Since reform and opening-up began in 1978, Chinese Marxist philosophy has undertaken the double mission of enhancing the emancipation of the mind in society and of realizing its own ideological emancipation. It has gone through an evolutionary process from “extensive discussion about the criterion of truth” to “reform of philosophical textbooks”; from the proposal of the philosophical conception of “practical materialism” to reflection on “modernity”; and from the carrying-out of dialogues among Chinese, Western, and Marxist philosophies to the exploration of “new forms of civilization.” Chinese Marxist philosophy has shifted its way of doing research with practical materialism as a core conception, and it changed such modes of thinking as the intuitive theory of reflection based on na?ve realism, the theory of linear causality based on mechanical determinism, and the reductionism of essence based on abstract substantialism. As a result, it has boosted changes that were already underway in Chinese philosophy, worldviews, theories of truth, conceptions of history, and views of development, and it has further endowed the discourse system of Marxist philosophy with laudable subjectivity and originality.

Reference | Related Articles | Metrics
Causal Exclusion and Causal Autonomism
CAI Weixin
Front. Philos. China    2018, 13 (3): 402-419.
Abstract   PDF (275KB)

The causal exclusion problem is often considered as one of the major difficulties for which non-reductive physicalists have no easy solution to offer. Some non-reductive physicalists address this problem by arguing that mental properties are to some extent causally autonomous. If this is the case, then mental properties will not be causally excluded by their physical realizers because causation, in general, is a relation between properties of the same level. In this paper, I argue that the response from causal autonomy cannot be successful for two reasons. First, it does not offer a satisfactory explanation for how mental particulars can have causal efficacy in a non-reductive physicalist framework. Second, the causal considerations underpinning this response do not really support the conclusion that mental properties are causally autonomous.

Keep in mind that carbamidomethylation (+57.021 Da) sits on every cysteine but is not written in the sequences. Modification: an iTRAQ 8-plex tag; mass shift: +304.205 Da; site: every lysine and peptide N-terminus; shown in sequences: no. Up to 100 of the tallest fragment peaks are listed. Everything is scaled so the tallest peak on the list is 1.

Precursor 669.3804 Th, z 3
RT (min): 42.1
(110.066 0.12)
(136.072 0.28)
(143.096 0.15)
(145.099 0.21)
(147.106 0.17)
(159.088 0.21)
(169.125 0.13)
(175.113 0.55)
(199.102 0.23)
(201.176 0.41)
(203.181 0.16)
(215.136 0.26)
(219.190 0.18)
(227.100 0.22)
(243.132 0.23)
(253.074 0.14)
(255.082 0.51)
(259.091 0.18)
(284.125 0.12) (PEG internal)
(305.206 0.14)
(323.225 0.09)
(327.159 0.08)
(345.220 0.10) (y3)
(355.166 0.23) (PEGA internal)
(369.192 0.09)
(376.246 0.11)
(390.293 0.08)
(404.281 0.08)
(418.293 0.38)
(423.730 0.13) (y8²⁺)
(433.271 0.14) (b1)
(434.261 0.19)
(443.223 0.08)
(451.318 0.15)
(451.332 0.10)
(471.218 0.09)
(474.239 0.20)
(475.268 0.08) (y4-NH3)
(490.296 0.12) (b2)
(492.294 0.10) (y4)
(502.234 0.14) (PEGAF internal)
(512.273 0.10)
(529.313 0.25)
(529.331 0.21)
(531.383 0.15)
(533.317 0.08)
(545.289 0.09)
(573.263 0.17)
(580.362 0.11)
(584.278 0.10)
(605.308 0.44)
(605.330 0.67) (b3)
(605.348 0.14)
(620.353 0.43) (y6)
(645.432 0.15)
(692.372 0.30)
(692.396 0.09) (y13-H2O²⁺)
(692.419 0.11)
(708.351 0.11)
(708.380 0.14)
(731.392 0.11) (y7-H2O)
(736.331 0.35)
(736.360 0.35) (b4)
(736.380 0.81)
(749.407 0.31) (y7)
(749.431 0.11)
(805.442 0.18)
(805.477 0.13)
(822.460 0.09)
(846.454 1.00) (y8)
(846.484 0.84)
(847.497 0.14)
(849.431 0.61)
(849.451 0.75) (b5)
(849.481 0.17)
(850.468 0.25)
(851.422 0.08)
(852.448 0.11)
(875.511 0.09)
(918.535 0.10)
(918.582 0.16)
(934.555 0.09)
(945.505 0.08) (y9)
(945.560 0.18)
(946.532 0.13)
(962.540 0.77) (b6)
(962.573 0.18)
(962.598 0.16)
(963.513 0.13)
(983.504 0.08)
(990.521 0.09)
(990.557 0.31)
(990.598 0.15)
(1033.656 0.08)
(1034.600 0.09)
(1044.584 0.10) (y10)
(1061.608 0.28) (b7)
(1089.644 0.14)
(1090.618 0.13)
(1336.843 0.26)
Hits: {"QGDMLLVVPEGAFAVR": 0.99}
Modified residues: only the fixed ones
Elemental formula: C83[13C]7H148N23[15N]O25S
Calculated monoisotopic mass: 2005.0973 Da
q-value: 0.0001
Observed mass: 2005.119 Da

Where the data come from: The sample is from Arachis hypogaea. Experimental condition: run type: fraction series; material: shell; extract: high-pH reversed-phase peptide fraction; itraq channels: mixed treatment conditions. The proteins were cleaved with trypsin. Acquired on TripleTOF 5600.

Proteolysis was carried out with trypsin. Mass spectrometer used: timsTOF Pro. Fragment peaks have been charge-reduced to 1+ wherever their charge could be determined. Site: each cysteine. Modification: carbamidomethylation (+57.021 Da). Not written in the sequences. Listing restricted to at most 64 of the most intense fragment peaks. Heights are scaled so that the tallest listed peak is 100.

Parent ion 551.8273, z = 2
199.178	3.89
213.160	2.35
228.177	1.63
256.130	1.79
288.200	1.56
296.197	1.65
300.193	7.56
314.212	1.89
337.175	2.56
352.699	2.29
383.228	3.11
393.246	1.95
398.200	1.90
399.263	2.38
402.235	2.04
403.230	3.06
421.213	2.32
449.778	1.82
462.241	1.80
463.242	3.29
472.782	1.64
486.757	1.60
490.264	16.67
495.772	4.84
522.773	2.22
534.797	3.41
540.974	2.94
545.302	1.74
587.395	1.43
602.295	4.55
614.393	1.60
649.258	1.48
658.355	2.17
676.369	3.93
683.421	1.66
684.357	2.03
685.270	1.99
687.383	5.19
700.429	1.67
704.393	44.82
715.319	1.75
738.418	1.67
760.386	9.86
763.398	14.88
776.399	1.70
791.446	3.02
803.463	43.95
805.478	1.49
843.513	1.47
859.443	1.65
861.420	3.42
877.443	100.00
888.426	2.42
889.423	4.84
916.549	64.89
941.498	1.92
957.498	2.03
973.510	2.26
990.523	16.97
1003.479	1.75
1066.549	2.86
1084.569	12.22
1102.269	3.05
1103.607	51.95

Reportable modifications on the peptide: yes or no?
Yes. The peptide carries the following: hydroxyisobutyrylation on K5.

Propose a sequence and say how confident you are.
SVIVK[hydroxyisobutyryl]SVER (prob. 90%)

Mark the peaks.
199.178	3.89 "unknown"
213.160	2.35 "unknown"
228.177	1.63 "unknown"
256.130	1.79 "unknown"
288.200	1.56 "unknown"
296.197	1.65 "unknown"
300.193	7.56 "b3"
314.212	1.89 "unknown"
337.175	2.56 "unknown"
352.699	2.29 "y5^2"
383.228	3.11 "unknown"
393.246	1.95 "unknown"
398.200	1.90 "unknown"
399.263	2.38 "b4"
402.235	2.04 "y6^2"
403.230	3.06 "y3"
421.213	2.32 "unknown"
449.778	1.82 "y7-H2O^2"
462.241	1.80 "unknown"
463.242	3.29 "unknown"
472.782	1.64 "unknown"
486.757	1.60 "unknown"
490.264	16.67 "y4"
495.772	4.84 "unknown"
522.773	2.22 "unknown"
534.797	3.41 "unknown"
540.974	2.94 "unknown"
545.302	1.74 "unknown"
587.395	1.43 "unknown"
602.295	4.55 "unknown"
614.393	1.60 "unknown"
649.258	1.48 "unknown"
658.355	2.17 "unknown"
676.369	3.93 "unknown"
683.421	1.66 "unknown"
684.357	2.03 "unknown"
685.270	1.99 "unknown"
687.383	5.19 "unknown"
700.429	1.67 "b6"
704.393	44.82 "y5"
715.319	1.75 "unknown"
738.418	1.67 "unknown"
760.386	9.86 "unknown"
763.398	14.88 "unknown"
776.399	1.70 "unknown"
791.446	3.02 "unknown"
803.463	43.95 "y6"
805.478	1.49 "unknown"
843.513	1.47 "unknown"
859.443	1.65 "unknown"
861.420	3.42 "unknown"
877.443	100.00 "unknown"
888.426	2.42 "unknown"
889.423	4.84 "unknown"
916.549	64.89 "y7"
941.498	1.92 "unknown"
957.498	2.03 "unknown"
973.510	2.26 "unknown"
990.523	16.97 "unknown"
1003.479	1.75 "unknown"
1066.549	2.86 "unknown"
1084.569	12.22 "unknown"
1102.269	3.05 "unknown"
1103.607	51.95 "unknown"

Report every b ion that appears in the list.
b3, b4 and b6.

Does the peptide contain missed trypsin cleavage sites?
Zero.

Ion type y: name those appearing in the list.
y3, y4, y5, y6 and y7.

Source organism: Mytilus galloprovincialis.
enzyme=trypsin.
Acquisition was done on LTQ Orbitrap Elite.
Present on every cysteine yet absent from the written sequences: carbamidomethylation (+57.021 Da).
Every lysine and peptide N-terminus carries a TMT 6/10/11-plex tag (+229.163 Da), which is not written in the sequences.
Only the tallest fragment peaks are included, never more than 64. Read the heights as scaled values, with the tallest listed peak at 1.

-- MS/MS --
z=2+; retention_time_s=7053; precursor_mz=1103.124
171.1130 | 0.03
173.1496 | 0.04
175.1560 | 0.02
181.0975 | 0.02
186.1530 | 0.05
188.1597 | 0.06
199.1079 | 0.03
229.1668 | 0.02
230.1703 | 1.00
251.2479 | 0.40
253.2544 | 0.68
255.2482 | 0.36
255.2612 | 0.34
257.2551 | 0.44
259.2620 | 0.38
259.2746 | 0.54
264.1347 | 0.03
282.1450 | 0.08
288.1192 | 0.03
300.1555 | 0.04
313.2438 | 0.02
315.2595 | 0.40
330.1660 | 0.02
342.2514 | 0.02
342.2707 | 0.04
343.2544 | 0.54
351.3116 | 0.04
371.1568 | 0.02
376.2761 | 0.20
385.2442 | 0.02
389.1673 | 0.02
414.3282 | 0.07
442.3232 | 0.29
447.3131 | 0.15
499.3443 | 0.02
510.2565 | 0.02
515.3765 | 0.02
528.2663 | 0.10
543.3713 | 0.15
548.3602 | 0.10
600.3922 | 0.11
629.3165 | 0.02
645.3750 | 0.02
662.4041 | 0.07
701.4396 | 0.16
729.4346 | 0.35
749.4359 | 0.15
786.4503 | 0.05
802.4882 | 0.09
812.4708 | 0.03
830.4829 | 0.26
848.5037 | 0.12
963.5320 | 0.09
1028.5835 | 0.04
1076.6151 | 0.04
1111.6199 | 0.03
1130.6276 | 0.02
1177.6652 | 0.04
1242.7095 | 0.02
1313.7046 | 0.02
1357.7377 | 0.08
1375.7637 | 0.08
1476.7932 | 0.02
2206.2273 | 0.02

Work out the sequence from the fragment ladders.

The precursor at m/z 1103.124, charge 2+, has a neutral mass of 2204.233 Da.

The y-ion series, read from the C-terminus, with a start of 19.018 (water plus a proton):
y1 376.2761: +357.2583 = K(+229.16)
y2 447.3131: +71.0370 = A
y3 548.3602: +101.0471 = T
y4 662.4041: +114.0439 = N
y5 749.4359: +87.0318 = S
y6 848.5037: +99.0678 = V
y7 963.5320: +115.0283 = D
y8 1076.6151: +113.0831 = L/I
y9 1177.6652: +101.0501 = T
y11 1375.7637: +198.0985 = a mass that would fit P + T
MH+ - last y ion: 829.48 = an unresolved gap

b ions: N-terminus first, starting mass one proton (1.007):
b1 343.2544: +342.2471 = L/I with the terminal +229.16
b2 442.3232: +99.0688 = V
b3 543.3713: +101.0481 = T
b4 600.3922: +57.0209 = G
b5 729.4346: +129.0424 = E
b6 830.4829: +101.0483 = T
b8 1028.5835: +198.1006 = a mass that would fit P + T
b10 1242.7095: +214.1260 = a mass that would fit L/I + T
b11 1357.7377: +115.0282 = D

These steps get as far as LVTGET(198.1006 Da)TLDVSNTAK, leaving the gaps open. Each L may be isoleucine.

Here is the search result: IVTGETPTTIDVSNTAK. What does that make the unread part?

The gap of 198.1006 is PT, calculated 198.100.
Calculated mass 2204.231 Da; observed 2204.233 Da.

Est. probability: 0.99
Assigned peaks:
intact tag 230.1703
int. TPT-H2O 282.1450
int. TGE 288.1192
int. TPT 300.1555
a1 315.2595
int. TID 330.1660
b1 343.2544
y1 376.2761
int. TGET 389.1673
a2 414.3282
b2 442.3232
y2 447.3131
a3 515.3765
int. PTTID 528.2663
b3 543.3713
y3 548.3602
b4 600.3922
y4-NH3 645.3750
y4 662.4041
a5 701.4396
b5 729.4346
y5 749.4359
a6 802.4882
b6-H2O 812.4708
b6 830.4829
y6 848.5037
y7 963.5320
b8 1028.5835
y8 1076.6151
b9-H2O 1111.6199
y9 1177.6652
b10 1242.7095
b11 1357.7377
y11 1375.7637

Reference | Related Articles | Metrics
The Limits of a Confrontational Approach: Fabian Fukansai’s Critiques of Neo-Confucianism and Christianity
Yoshimi Orii
Front. Philos. China    2019, 14 (2): 181-200.
Abstract   PDF (403KB)

This paper analyzes the critique of Neo-Confucianism by the Japanese Jesuit Brother Fabian Fukansai (c. 1565–1621) in the Myōtei Dialogues (Myōtei Mondō 妙貞問答) (1605), as well as Fabian’s later critique of Christianity. It clarifies the author’s understanding of Neo-Confucian theory and his apology for Christianity by analyzing his explanation of the Great Ultimate (Tai’kyoku/Taiji 太極) and Principle (ri/li 理), which Fabian sees as nothing but an expression of Buddhist monistic mentalism. It also demonstrates that his explanations of the Great Ultimate and Principle have a crucial flaw: they do not sufficiently explain Zhu Xi’s metaphysics, which tried to make the immanent and transcendental characteristics of the Great Ultimate and Principle compatible. This is because Fabian addresses only the elements of “local” religions including Neo-Confucianism with novel keywords that support the framework of Christian Creationism and the Anima Rationalis theory. However, his later work Deus Destroyed (Ha Daius 破提宇子), written after he had rejected Christianity, overturned his former claim by accepting the Neo-Confucian concept of Principle. Fabian’s works are a historical example showing the potential limits of a confrontational approach toward other religions.